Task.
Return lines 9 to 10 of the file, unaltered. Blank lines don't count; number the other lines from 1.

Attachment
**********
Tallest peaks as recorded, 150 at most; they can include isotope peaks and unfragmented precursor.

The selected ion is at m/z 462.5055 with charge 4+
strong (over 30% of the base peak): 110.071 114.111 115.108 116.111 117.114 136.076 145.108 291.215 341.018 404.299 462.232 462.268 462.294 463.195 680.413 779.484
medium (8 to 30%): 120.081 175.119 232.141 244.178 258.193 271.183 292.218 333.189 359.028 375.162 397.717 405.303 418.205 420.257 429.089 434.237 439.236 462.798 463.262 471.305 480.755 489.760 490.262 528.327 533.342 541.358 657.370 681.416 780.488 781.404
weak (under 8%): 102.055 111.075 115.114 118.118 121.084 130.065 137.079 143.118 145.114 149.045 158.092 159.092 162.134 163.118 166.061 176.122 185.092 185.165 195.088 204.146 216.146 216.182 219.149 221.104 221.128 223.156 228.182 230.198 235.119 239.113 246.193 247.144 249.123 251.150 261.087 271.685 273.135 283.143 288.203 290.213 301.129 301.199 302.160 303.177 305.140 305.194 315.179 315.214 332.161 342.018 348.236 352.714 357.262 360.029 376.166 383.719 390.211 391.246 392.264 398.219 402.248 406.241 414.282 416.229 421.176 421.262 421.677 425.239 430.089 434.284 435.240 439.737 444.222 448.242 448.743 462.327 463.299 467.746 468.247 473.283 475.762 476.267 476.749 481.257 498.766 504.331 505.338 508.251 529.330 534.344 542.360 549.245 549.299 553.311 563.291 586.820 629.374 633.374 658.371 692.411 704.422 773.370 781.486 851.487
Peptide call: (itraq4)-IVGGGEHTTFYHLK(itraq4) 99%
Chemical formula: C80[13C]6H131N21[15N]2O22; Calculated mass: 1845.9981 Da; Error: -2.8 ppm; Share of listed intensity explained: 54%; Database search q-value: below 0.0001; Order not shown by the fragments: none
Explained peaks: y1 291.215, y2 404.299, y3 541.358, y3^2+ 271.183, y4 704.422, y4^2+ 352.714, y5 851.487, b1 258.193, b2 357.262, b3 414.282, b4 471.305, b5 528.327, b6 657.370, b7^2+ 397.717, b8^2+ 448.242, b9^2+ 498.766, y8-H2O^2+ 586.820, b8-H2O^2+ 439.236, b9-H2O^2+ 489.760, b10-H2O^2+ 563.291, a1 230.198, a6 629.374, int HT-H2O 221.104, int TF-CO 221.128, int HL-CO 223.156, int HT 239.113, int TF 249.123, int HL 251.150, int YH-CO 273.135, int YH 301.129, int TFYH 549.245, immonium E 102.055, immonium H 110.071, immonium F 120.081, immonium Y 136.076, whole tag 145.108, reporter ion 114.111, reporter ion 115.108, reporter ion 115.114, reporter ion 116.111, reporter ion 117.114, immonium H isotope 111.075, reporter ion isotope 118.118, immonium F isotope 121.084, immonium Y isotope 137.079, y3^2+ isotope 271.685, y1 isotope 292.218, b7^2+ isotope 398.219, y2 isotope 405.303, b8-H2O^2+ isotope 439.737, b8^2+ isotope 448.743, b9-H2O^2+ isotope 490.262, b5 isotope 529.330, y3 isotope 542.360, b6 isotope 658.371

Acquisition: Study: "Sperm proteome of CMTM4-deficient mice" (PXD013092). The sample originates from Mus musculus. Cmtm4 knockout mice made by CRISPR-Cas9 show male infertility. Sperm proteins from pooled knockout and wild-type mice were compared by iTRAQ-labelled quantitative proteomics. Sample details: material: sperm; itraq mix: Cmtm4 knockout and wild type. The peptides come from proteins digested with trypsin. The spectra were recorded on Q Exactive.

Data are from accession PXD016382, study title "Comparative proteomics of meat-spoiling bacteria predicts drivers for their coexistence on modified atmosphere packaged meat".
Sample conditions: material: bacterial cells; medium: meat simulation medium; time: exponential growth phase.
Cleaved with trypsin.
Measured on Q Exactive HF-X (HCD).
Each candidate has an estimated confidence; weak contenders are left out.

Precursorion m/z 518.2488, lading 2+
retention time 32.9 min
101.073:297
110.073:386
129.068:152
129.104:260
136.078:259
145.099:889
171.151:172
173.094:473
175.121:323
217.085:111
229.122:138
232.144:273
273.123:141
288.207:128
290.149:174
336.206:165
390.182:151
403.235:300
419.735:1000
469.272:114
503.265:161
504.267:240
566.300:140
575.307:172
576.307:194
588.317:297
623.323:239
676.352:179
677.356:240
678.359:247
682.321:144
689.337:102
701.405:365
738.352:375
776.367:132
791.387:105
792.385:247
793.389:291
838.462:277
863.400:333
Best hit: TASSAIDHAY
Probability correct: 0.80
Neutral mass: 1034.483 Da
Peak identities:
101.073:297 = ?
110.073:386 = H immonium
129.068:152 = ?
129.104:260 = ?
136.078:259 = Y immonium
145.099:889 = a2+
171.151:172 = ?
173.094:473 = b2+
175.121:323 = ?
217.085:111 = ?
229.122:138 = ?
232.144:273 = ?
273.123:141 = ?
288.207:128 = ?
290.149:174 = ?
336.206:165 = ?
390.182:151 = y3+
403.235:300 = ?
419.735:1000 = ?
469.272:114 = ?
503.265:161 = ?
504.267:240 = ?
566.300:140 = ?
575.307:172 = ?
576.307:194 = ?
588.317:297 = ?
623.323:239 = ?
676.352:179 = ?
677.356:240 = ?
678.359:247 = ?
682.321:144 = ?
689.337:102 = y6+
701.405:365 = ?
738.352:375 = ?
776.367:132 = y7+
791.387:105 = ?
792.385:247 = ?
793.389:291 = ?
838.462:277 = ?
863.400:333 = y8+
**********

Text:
Acquisition: Study: "Sperm proteome of CMTM4-deficient mice" (PXD013092). The sample originates from Mus musculus. Cmtm4 knockout mice made by CRISPR-Cas9 show male infertility. Sperm proteins from pooled knockout and wild-type mice were compared by iTRAQ-labelled quantitative proteomics. Sample details: material: sperm; itraq mix: Cmtm4 knockout and wild type. The peptides come from proteins digested with trypsin. The spectra were recorded on Q Exactive.

Data are from accession PXD016382, study title "Comparative proteomics of meat-spoiling bacteria predicts drivers for their coexistence on modified atmosphere packaged meat".